@Art Vandelay – Agreed. People will come up with millions of reasons not to buy something. Right now in my driveway is my 2010 F150 Supercrew 4×4. Nose to nose with it is a 1998 “Jelly bean” F150 extended cab 6.5 box 4×4. It isn’t that much smaller than my F150. There is also a 1996 F150 reg cab 8 ft. box next to my shop. Dimensionally it isn’t much different than mine is. (Well, if you ignore the 9 inch lift and 35’s).
            My F150 is superior to everything I’ve ever owned. Like you, my two 6 ft tall sons have plenty of room in it. My 3 dogs;77 lb lab; 100 lb newfie pup; and 12 lb cockapoo all have plenty of room.
            I’ve gone on vacations alone in it. So what? My little motorcycle in the box, camping gear etc in the box and stuff I want to keep dry and safe in the cab. The perfect set up!

          • 0 avatar
            Art Vandelay

            At the end of the day people’s anti-pickup rants gel down to no matter what you drive if you arent using 100 percent of that vehicle’s capability then you should be taking mass transit because you are wasting resources.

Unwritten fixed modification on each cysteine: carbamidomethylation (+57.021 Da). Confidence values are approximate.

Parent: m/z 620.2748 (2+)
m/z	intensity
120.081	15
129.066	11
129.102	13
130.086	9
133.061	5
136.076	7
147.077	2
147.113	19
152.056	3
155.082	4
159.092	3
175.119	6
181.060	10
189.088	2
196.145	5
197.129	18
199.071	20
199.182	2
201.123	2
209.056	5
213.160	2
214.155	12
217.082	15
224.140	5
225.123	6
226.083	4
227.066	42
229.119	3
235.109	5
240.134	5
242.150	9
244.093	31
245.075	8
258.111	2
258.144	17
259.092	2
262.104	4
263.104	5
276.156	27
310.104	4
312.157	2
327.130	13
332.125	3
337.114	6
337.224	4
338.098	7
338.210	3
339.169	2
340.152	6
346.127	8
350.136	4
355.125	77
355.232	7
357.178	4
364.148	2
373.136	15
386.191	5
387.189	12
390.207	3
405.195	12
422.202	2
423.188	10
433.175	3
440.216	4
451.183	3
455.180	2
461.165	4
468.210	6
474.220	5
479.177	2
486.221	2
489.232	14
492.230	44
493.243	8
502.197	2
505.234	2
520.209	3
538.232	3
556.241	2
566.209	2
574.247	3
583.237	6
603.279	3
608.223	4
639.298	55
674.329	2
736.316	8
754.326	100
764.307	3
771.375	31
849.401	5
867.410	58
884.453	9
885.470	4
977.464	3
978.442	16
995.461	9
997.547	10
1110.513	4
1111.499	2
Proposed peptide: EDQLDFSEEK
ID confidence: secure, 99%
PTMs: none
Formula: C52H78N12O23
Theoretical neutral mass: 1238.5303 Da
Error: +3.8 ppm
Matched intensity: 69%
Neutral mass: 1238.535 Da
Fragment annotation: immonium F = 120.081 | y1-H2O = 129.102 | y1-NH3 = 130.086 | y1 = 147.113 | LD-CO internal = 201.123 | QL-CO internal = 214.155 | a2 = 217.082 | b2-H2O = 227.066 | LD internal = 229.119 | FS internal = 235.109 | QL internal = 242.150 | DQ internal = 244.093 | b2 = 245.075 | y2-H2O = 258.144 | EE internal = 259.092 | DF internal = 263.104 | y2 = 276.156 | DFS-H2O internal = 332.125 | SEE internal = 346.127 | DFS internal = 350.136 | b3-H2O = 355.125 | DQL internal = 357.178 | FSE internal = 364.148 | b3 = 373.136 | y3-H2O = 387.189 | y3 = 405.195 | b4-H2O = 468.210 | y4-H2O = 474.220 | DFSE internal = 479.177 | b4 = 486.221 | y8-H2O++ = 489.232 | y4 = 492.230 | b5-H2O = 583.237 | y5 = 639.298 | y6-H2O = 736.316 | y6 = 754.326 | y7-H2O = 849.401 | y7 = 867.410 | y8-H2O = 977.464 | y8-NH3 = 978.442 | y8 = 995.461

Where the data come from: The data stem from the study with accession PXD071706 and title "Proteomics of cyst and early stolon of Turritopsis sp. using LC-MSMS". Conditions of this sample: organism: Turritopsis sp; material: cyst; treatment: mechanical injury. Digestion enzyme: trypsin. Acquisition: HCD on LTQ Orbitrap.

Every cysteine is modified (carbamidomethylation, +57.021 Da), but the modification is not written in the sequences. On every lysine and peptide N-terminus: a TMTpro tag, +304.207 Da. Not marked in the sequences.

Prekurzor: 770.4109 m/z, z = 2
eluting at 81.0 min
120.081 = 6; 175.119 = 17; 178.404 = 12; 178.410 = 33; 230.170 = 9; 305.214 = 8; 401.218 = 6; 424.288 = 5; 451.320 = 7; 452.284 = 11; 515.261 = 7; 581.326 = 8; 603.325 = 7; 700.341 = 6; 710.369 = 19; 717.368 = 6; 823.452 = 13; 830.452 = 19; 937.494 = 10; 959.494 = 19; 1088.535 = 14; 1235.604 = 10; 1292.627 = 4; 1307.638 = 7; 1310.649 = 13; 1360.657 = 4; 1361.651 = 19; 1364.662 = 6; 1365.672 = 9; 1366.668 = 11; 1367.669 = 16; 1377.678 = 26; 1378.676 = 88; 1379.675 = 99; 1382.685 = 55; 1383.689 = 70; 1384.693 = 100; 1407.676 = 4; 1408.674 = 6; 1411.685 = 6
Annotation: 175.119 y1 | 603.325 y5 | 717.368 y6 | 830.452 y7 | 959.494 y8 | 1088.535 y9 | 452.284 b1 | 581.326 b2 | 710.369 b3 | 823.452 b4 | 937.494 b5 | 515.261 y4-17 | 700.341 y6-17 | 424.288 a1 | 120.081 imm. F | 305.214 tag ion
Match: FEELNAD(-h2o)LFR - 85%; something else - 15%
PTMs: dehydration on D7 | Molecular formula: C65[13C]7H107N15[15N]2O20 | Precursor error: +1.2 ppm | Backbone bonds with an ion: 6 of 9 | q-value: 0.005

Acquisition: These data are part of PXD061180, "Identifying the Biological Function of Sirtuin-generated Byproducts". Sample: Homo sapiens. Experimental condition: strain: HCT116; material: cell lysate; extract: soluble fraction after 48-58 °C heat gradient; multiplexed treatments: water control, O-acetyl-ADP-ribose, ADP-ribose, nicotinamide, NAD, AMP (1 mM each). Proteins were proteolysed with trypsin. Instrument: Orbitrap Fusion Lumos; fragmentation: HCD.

All you smart, sophisticated types with your wagons? I had better see multiple dogs in the back every time you drive it. Sometimes my truck is empty. This may be because I am on the way to get something, my back hurts and I didn’t feel like cramming into the Fiesta, or because I felt like driving it.

            i will say this with respect to “intended purposes”…I will lay money down that in the 2 weeks I’ve had the Challenger it has seen more track time than 99 percent of the sophisticated sports car owners that routinely gripe about this fact on here.

            But a Teluride…We NEED that. GTFOH.

  • avatar
    Vulpine

    And here I shun crew cabs for the exact same reason I shun sedans–two many doors.

  • avatar
    Carrera